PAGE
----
Blanche Lambert Lincoln: One of their own | Street Jazz

Monday, September 14, 2009

Blanche Lambert Lincoln: One of their own

Posted By on Mon, Sep 14, 2009 at 10:33 AM

Senator Blanche Lambert Lincoln’s office is making hay this morning with the creepily fawning editorial in the Arkansas Democrat-Gazette, “One of our own: Senator Lincoln takes the chair.” I’m not sure that Lincoln is capable of appreciating the fact that there may be a lot of double meaning in that headline. -

One would think that any Democrat worth their salt would feel their skin crawl when the ADG writes love sonnets to them, but not Miss Blanche  - as her admirers at the ADG occasionally refer  to her. And why should she? Their goals and views on life are practically the same.

Climate change bills? Isn’t this a farming issue? Don’t confuse me with facts, snarls the Senator from Tyson Foods.

Employee Free Choice Act? This may not affect farms, but it does affect so many of her constituents.

Health Care? This certainly affects farm workers.

She’s practically a Democrat-Gazette columnist. And with her shrinking poll numbers, Lincoln is more likely to embrace the dark conservatism in her soul, kowtowing to those who throw money at her campaign coffers, and currying the favor of the likes of the editorial writers from the Arkansas Democrat-Gazette.

At some point in one’s life, it just has to creep you out that Paul Greenberg is your number one fan.


Quote of the Day

First things first, but not necessarily in that order. - The Doctor (Doctor Who)


Bob Losure: Five Seconds to Air

Bob Losure's story of his time spent in broadcast journalism - both radio and television - opens with an exciting sequence during the beginning of 1991’s Persian Gulf War.  Cable News Network (CNN) had worked diligently for some months, using its not inconsiderable clout, to convince Saddam Hussein to allow the installation of a four-wire telephone system in Baghdad’s Al-Rashid Hotel. Because of that effort, CNN was able to broadcast from “behind enemy lines,” and report on what was happening in Iraq when the American air strikes began. In Five Seconds to Air - Broadcast Journalism Behind the Scenes, he tells the fascinating story behind all of that.

CNN was able to leave all other networks in the dust, and claim a place in broadcast history, as three CNN correspondents, in a city subjected to the power of the greatest air power in the world, told the world what they saw and heard. Back home in Atlanta, Headline News (CNN’s sister network) producers and writers broke a long-standing rule and didn’t bother to send their messages across the large newsroom by computer - they literally shouted facts and updates across the room.

Across the globe, eyes were glued to CNN and Headline News for their information.  To a large degree, it has been true ever since.

Anyone wishing to learn about the early days of the world’s first truly global news network will find Losure’s book fascinating. But it isn’t just a history of the public glories and off-camera dramas which propel this book. Rather, it is the story of a hard working, ambitious young man determined to make his mark on the world. The account follows Losure  from his early days at a country western music station, to radio traffic reporting to Tulsa’s KOTV, and finally, Headline News.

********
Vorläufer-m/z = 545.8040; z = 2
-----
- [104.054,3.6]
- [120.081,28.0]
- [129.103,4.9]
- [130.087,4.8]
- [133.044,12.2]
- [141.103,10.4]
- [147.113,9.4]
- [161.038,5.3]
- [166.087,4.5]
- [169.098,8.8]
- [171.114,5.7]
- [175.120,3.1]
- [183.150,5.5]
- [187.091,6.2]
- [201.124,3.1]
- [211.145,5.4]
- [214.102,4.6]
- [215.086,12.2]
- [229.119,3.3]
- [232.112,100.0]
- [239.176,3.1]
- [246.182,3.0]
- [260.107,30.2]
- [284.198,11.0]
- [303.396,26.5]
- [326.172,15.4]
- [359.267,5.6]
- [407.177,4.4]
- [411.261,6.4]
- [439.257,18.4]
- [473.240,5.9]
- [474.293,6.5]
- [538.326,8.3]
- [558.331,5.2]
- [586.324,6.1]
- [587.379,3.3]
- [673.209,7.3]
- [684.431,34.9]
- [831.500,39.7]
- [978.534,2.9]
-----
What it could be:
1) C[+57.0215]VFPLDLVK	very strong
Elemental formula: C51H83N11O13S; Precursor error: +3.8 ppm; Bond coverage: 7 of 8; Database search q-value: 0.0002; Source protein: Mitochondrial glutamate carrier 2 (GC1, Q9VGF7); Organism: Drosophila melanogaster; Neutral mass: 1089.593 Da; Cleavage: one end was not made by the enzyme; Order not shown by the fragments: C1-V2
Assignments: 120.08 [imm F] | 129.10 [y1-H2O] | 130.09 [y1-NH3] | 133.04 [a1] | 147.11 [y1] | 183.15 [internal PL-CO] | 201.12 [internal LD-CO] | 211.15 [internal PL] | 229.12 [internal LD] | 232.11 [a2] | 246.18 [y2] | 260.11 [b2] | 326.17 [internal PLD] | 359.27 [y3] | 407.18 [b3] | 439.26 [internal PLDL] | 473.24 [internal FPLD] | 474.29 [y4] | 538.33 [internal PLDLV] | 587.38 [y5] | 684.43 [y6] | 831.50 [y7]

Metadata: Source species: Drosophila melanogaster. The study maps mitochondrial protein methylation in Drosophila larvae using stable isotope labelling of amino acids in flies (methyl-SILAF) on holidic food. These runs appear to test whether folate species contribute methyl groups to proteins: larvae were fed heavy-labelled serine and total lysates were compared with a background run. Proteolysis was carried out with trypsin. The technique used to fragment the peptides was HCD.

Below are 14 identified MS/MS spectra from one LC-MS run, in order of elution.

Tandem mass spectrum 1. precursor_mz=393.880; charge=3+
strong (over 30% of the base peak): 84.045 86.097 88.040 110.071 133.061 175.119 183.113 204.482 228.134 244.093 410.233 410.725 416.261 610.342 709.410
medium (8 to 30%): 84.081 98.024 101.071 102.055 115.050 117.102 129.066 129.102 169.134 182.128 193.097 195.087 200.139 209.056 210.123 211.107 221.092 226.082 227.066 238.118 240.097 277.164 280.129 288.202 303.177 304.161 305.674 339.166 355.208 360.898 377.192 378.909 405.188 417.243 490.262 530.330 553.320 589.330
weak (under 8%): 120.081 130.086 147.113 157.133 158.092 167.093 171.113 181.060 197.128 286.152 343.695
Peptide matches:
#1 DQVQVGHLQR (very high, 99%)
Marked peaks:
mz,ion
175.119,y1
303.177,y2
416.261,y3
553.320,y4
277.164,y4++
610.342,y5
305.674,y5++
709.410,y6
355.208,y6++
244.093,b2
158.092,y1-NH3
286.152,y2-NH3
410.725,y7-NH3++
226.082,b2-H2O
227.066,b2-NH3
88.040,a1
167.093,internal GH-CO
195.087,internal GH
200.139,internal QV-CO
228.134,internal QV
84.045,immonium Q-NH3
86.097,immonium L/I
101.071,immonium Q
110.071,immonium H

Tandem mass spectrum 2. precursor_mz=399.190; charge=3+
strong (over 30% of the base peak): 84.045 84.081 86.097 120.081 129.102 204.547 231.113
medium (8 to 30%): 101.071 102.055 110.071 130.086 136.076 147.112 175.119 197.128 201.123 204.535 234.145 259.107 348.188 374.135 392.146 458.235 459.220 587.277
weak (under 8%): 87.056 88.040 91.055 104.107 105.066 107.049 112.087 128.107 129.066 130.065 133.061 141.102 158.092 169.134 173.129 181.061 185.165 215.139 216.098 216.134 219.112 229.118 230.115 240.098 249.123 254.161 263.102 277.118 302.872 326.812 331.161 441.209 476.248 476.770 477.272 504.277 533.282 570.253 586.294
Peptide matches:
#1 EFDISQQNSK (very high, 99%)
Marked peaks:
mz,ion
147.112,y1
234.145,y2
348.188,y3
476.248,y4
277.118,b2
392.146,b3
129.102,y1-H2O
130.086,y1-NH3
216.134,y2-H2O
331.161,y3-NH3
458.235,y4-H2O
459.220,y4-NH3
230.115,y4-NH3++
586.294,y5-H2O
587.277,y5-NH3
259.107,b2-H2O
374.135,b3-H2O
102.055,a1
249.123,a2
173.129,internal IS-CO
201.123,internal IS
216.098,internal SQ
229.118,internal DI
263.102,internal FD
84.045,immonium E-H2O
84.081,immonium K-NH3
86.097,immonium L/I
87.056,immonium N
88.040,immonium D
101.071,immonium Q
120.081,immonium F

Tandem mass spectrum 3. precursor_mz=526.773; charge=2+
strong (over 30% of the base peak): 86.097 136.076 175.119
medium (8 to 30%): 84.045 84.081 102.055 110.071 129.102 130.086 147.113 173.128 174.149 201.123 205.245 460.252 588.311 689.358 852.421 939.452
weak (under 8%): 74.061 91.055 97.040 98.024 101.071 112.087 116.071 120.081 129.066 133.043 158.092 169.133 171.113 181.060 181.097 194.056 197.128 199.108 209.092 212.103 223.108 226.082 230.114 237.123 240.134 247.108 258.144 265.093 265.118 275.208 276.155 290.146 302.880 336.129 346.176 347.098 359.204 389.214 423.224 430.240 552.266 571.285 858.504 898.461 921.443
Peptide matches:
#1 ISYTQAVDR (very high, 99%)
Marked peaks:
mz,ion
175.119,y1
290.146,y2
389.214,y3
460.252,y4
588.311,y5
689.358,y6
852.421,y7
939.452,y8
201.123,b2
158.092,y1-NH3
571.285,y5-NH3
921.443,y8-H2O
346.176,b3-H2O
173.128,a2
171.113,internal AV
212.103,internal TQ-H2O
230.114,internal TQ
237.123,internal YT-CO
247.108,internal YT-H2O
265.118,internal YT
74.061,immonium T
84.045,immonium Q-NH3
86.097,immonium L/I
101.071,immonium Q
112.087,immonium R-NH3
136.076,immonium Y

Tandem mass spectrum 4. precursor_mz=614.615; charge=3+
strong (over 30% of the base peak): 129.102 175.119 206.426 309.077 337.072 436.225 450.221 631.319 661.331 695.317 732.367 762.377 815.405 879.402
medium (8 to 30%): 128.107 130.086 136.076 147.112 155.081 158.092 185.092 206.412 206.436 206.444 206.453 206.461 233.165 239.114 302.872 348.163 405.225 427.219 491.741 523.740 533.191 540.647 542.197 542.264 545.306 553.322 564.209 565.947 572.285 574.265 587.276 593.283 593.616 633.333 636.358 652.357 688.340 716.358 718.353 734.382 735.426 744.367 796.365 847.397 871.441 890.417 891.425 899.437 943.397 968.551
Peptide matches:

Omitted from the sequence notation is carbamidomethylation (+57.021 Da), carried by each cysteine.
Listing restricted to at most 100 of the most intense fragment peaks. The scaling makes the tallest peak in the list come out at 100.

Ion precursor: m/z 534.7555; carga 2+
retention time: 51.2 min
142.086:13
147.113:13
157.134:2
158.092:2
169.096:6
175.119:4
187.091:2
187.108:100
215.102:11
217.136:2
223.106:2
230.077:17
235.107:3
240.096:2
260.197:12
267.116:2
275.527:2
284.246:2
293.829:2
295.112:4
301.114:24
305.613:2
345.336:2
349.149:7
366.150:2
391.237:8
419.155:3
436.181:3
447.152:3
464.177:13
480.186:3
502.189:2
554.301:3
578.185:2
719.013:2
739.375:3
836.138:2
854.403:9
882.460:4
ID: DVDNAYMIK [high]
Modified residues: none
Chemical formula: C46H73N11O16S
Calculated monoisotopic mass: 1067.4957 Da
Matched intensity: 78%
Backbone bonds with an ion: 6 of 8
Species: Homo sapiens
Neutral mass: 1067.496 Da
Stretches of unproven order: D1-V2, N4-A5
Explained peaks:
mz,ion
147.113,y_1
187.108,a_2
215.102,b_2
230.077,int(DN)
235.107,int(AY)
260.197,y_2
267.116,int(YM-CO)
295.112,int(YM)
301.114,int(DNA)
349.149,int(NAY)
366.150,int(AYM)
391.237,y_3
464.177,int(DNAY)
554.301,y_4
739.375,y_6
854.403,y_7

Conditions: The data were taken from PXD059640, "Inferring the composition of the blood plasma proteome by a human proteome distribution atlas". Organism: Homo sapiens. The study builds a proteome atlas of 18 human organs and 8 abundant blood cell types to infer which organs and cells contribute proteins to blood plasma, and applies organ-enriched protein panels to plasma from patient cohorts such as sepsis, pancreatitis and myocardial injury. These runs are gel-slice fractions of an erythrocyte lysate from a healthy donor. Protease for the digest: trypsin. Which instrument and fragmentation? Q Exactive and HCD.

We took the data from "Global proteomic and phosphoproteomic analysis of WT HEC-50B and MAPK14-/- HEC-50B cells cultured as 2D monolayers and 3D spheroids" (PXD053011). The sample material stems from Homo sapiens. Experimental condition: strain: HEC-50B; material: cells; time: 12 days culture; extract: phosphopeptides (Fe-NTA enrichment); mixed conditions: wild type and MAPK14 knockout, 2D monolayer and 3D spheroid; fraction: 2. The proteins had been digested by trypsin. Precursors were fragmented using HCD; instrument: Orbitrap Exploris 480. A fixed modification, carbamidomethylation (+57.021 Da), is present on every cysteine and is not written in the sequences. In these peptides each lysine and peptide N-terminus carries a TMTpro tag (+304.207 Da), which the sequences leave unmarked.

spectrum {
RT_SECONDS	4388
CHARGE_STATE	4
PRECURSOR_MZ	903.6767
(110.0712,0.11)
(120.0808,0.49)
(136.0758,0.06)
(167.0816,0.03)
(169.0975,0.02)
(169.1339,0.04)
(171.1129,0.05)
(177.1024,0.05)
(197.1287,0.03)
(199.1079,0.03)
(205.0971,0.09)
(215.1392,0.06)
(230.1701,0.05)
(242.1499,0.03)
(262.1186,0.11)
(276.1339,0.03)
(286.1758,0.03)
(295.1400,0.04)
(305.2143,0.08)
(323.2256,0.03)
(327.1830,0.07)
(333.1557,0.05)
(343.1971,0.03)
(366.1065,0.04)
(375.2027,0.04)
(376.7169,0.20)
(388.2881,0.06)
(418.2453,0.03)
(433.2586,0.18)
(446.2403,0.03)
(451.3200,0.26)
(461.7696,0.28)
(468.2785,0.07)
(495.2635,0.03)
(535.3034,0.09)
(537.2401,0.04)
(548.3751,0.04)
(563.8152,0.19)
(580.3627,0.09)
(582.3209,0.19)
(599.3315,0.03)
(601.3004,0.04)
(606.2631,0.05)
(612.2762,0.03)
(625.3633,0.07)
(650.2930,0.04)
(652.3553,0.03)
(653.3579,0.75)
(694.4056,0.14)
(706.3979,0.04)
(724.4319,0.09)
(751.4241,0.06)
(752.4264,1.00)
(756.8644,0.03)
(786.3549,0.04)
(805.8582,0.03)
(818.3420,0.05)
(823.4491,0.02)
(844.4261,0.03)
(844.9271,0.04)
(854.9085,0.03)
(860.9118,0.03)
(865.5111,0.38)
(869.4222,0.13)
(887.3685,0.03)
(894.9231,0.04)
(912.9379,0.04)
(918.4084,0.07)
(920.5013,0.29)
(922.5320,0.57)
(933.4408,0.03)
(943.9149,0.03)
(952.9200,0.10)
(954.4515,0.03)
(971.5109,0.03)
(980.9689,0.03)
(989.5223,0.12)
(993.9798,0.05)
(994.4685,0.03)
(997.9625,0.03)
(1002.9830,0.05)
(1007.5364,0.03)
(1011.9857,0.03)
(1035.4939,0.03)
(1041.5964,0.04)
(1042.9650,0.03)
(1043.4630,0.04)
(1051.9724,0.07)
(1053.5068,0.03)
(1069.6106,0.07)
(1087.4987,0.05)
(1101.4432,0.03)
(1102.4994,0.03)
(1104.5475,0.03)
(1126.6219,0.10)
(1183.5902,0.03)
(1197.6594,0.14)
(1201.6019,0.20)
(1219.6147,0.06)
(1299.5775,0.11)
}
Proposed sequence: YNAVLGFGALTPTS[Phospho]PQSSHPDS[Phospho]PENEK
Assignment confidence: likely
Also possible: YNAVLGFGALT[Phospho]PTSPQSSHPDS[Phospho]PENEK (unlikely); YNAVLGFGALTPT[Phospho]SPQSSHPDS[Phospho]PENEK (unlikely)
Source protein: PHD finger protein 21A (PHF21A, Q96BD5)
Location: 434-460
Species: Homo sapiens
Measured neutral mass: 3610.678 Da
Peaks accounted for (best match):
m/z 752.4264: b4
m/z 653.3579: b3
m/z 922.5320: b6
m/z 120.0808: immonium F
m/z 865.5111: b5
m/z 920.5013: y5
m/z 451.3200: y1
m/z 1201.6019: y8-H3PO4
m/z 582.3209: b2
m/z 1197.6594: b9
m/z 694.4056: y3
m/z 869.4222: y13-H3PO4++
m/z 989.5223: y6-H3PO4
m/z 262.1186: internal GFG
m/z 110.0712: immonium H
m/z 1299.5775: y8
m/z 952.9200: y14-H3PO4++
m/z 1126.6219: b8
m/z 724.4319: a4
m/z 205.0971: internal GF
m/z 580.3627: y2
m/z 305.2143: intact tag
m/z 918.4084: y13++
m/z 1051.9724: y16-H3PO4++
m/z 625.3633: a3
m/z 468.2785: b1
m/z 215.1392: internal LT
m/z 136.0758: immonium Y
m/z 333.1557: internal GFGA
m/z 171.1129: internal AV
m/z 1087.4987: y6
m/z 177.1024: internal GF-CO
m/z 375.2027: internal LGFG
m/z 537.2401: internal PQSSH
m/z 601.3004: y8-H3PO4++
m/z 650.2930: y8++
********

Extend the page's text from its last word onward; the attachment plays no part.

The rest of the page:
Losure recounts tales both tragic and comical, and there is nary a sign of any “aren’t I wonderful” blather so often encountered in other works by journalists.

In addition to his professional life, we become acquainted with his wives and friends over the years. Possibly the most affecting chapter has little to do with the news business, but his battle with testicular cancer in the mid 1980s. He leads the reader though his various surgeries, and chemotherapy regimen, until his victory over the cancer.

It was while he was recuperating that he made the decision to leave Tulsa and head for another arena. Watching television, he couldn’t help but notice that his on-air replacements were doing good work at the station. Sources at the sation told him that they had signed contracts and wouldn’t be moved out of anchoring positions anytime soon. Accordingly, Losure contacted his agent, who began a job search. CNN Headline News had an opening - would he be interested?

The rest, as they say, is history. Five Seconds to Air tells the story of what it was like, creating a network from the ground up. The book relates the days when Ted Turner, CNN’s owner who lived in the on the premises  for a time, wandered the building in the mid-morning hours in his bathrobe.

Losure also gives his views on the state of modern television journalism, with its over-reliance on focus groups and consulting firms. Losure left Headline News in 1997, and now makes his living doing corporate videos and taking on speaking engagements.

He has some criticisms to make of the current direction CNN has found itself in, and his views can make us take just a little closer look at the news business.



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